Divorce is not what one normally thinks about as an event for which one should be grateful.. However, according to Brother David Steindl-Rast, OSB, grateful people are happy . And it is not the other way around— happy people do not cause their own gratitude.  In his numerous writings and videos, this Benedictine monk, espouses a practice of gratefulness.

One of the aspects of my work as a divorce lawyer in Clearwater, Florida, is to appropriately interact with the stressed out personalities that the divorce process  often evokes. Often times it is not just the clients who are experiencing this stress, and who act out in unhealthy ways. Lawyers, Accountants, Psychologists and Judges are not immune. Thus, all professionals and clients alike should consider this practice.

According to Brother David, one starts with the awareness that every moment is a gift. There is no assurance that you will receive another. He points out that some events such as war (and perhaps divorce) present a situation we cannot be grateful for.  However, even in these situations, opportunity knocks.  We can rise to difficult situations, and learn from them.  We need to avail ourselves of this opportunity.

Artwork by Patrick Gaffney

Artwork by Patrick Gaffney

In order to live gratefully from moment to moment, we need to do what children are taught when they encounter an intersection:  Stop. Look. Go. Think about it. How often do we stop? We tend to rush through life. We need to build stop signs in our lives.

This doesn’t sound very complicated. It’s not. However, as Brother Steindl-Rast conveys, this practice can change the world (which would include helping anyone who is going through a divorce). Here is a key point. If we are grateful, we are not fearful.  Gratitude assists in engendering a deep trust in life.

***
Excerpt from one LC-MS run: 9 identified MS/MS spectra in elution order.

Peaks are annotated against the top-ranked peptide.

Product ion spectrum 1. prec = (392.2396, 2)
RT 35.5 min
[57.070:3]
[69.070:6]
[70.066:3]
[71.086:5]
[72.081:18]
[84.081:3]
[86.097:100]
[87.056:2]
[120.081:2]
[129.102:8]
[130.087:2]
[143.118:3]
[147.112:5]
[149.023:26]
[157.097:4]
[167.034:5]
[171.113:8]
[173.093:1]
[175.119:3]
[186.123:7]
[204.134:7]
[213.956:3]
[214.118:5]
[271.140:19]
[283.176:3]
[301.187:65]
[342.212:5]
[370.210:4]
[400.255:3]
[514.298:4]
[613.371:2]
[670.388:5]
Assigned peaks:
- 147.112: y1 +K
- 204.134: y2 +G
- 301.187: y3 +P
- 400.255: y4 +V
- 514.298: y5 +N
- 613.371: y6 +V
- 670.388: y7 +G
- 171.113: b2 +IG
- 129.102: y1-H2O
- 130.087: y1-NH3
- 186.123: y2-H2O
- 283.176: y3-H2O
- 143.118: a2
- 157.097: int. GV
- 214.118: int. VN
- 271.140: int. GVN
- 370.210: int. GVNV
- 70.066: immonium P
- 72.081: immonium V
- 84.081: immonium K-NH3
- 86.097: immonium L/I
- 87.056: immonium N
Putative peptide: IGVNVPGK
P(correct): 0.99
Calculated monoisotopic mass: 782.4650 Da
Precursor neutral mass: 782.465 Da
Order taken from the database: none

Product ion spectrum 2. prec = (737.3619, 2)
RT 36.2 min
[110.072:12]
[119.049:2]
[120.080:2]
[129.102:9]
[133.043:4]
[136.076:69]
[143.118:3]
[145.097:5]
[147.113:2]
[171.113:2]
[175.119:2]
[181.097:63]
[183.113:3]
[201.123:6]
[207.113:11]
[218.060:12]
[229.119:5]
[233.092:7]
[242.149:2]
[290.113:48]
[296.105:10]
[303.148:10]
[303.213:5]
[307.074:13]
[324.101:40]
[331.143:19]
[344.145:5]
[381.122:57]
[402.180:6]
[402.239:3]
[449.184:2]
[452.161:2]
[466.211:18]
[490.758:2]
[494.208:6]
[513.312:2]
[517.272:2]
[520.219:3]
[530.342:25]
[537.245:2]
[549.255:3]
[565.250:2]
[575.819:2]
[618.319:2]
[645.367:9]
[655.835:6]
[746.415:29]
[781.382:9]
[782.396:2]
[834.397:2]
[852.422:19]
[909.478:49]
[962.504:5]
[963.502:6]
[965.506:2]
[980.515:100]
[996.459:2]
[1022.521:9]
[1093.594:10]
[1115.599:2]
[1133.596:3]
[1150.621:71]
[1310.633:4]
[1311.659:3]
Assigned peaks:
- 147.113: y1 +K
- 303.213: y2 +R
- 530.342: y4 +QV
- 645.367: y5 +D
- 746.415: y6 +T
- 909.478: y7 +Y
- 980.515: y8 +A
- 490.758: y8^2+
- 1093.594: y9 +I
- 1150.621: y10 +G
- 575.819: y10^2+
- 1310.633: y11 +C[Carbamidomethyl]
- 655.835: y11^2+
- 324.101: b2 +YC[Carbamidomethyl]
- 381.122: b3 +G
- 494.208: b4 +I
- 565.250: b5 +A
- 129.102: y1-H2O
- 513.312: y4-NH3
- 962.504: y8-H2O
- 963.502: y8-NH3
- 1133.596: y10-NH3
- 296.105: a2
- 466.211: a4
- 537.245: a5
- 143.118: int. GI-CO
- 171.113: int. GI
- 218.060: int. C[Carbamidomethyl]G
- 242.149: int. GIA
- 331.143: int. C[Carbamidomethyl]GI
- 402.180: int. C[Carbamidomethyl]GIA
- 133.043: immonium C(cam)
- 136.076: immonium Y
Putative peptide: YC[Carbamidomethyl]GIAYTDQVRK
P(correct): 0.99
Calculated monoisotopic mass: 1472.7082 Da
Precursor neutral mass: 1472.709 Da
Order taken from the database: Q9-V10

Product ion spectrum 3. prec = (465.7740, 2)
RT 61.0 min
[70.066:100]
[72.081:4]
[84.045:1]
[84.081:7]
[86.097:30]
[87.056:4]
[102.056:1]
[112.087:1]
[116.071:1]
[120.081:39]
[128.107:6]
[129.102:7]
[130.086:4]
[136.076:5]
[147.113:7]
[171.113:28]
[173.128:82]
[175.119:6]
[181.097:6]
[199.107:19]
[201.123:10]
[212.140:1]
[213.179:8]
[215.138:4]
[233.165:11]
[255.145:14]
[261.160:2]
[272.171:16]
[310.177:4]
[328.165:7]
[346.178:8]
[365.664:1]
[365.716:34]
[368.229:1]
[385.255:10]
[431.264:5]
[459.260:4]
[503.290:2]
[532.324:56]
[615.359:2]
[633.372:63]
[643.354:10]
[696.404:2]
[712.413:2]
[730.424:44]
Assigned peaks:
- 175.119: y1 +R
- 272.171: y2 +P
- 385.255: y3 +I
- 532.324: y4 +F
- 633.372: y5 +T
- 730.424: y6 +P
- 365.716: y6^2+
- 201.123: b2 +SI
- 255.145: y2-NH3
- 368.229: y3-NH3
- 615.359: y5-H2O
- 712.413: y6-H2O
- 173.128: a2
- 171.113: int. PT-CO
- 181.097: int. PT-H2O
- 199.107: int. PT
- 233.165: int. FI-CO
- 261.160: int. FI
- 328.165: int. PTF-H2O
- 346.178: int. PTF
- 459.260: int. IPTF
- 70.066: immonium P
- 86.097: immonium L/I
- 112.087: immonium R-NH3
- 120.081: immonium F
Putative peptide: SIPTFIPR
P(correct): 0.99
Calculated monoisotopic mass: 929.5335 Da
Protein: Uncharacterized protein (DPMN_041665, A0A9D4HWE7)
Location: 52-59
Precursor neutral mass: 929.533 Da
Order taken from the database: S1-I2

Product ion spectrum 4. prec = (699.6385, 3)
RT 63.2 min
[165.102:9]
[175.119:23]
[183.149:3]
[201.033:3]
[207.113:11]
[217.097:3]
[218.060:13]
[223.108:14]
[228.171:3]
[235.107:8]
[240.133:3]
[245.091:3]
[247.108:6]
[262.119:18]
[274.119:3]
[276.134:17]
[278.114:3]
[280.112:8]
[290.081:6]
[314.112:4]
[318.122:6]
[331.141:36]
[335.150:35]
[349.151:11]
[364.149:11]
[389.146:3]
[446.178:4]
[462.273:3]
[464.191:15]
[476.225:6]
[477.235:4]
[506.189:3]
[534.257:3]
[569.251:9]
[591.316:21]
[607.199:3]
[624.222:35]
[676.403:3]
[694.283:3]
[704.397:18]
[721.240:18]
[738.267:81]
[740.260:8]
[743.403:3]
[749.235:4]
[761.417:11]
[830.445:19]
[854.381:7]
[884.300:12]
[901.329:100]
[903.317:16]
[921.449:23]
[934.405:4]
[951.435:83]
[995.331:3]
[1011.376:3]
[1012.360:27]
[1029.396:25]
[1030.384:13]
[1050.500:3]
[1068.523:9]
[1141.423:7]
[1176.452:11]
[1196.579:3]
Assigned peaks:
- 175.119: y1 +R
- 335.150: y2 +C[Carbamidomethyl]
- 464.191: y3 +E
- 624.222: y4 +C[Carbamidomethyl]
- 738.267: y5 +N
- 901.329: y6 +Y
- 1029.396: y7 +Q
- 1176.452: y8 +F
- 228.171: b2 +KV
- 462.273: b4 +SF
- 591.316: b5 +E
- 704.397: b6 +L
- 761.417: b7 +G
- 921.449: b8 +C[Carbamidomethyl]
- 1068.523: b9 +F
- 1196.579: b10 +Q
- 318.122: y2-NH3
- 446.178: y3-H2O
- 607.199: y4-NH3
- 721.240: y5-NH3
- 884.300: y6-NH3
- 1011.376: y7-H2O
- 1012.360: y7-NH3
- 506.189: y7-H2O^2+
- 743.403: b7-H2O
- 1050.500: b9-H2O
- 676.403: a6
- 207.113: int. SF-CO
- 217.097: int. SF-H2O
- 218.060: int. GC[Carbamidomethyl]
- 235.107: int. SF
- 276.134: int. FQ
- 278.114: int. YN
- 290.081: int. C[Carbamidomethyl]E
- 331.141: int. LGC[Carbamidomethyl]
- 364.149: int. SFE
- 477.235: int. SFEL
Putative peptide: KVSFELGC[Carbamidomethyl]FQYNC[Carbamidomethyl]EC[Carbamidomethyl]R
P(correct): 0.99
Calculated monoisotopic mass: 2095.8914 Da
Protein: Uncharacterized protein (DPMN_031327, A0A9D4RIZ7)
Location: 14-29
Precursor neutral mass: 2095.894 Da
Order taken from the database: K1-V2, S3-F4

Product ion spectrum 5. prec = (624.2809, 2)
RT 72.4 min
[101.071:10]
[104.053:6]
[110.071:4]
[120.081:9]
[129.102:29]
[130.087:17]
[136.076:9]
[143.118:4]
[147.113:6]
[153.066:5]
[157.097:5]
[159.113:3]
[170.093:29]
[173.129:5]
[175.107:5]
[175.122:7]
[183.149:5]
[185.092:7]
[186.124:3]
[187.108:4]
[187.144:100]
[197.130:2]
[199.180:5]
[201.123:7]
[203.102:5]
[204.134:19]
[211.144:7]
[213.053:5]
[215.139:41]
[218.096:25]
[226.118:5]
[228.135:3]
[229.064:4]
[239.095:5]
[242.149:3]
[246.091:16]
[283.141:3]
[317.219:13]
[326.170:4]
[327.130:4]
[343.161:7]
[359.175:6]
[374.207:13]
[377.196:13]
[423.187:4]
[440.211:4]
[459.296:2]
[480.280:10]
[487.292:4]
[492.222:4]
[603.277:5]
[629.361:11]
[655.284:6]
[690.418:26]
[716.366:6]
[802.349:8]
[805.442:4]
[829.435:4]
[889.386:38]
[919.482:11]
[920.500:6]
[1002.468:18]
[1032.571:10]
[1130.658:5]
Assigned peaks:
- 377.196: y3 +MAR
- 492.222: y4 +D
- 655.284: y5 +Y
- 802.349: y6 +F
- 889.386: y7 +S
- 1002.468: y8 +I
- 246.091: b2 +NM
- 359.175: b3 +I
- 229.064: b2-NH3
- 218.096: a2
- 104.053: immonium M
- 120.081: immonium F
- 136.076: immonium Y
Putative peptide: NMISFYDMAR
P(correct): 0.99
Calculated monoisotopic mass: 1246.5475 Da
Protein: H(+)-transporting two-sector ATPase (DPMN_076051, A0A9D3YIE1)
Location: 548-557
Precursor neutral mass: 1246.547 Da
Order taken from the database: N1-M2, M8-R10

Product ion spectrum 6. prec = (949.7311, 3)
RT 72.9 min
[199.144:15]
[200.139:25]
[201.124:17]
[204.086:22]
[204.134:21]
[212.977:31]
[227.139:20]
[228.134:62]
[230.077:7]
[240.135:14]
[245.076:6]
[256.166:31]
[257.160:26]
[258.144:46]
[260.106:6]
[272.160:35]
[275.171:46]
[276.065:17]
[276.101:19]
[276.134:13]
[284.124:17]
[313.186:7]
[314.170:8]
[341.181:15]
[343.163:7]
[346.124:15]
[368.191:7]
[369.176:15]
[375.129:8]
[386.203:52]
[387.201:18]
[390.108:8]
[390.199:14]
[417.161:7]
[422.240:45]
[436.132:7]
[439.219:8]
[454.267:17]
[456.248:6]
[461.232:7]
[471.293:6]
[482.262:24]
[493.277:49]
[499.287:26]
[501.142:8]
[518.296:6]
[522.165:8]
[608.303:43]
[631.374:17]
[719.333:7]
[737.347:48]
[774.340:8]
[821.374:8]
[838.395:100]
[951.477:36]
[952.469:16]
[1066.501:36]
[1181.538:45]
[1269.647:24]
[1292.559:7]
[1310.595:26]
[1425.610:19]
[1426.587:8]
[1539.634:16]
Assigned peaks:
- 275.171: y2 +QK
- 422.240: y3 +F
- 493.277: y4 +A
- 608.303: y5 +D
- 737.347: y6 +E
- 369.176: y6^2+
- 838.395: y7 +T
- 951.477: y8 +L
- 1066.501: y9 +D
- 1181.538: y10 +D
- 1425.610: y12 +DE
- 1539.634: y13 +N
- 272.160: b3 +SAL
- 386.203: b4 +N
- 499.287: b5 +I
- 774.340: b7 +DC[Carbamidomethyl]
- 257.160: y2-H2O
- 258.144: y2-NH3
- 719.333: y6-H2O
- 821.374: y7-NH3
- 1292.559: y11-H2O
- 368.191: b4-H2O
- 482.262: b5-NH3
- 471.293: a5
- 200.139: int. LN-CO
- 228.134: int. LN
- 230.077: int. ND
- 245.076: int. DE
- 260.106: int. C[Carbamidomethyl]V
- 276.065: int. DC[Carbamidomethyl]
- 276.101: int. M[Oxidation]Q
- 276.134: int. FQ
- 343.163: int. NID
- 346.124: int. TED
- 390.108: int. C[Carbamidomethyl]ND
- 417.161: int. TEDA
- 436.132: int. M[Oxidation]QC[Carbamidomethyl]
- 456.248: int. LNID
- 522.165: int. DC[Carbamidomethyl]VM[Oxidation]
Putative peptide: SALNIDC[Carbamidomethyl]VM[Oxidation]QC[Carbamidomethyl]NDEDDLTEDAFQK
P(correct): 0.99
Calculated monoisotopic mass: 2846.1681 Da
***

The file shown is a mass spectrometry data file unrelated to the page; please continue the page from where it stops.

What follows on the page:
A person encountering a life event such as a death or a divorce can lose this trust. Persons who have been, or perceive to have been, betrayed can have a difficult time with trust.  However, in order to reach a level of functionality where problems can be solved, we must all connect and find this deep faith in life. Here is an important distinction: according to the author, Belief is not the same thing as Faith. And the opposite of Faith is not Unbelief, but Fear.

So much of the difficulty of dealing with the divorce process comes from the emotion of fear. Outcomes are never without risk. Important issues involving children and property are on the line. It affects everyone. The practice of gratefulness addresses this problem.  When fear is a factor, recognition of it causes it to dissipate. Many if not most people do not realize how much the emotion of fear affects their behavior. Problems can be solved when there is a level of dignity and trust. There is no chance of dispassionate and professional approach to problem solving as long as emotions are in control. The practice of gratitude is an important tool in gaining an appropriate perspective to problem solving.